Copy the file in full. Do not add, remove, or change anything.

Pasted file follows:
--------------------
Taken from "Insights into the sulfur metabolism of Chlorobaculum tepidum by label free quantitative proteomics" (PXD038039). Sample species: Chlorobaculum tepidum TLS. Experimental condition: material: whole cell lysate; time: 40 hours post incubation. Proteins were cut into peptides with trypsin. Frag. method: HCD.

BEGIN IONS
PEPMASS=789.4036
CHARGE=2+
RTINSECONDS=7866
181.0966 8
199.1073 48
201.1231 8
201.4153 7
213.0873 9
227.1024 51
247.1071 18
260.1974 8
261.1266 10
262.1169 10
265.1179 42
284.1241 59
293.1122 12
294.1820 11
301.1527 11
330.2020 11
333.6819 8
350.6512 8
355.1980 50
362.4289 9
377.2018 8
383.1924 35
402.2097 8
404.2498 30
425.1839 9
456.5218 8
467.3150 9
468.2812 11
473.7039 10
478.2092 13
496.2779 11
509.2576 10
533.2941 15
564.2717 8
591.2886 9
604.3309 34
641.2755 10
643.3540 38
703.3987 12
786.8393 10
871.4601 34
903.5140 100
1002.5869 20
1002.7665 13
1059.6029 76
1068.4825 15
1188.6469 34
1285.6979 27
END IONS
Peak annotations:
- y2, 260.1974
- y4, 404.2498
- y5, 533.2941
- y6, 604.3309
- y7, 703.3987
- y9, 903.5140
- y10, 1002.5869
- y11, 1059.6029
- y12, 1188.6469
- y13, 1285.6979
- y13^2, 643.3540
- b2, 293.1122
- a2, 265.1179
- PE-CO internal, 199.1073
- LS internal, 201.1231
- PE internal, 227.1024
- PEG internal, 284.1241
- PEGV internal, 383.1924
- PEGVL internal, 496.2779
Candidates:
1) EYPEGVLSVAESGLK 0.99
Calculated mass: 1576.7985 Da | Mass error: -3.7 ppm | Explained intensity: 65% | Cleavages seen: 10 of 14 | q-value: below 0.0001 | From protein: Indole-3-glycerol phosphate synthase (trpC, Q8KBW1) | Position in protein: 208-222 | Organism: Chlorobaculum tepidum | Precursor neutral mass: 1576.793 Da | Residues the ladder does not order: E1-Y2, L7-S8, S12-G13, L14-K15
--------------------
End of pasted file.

Taken from "Insights into the sulfur metabolism of Chlorobaculum tepidum by label free quantitative proteomics" (PXD038039). Sample species: Chlorobaculum tepidum TLS. Experimental condition: material: whole cell lysate; time: 40 hours post incubation. Proteins were cut into peptides with trypsin. Frag. method: HCD.

BEGIN IONS
PEPMASS=789.4036
CHARGE=2+
RTINSECONDS=7866
181.0966 8
199.1073 48
201.1231 8
201.4153 7
213.0873 9
227.1024 51
247.1071 18
260.1974 8
261.1266 10
262.1169 10
265.1179 42
284.1241 59
293.1122 12
294.1820 11
301.1527 11
330.2020 11
333.6819 8
350.6512 8
355.1980 50
362.4289 9
377.2018 8
383.1924 35
402.2097 8
404.2498 30
425.1839 9
456.5218 8
467.3150 9
468.2812 11
473.7039 10
478.2092 13
496.2779 11
509.2576 10
533.2941 15
564.2717 8
591.2886 9
604.3309 34
641.2755 10
643.3540 38
703.3987 12
786.8393 10
871.4601 34
903.5140 100
1002.5869 20
1002.7665 13
1059.6029 76
1068.4825 15
1188.6469 34
1285.6979 27
END IONS
Peak annotations:
- y2, 260.1974
- y4, 404.2498
- y5, 533.2941
- y6, 604.3309
- y7, 703.3987
- y9, 903.5140
- y10, 1002.5869
- y11, 1059.6029
- y12, 1188.6469
- y13, 1285.6979
- y13^2, 643.3540
- b2, 293.1122
- a2, 265.1179
- PE-CO internal, 199.1073
- LS internal, 201.1231
- PE internal, 227.1024
- PEG internal, 284.1241
- PEGV internal, 383.1924
- PEGVL internal, 496.2779
Candidates:
1) EYPEGVLSVAESGLK 0.99
Calculated mass: 1576.7985 Da | Mass error: -3.7 ppm | Explained intensity: 65% | Cleavages seen: 10 of 14 | q-value: below 0.0001 | From protein: Indole-3-glycerol phosphate synthase (trpC, Q8KBW1) | Position in protein: 208-222 | Organism: Chlorobaculum tepidum | Precursor neutral mass: 1576.793 Da | Residues the ladder does not order: E1-Y2, L7-S8, S12-G13, L14-K15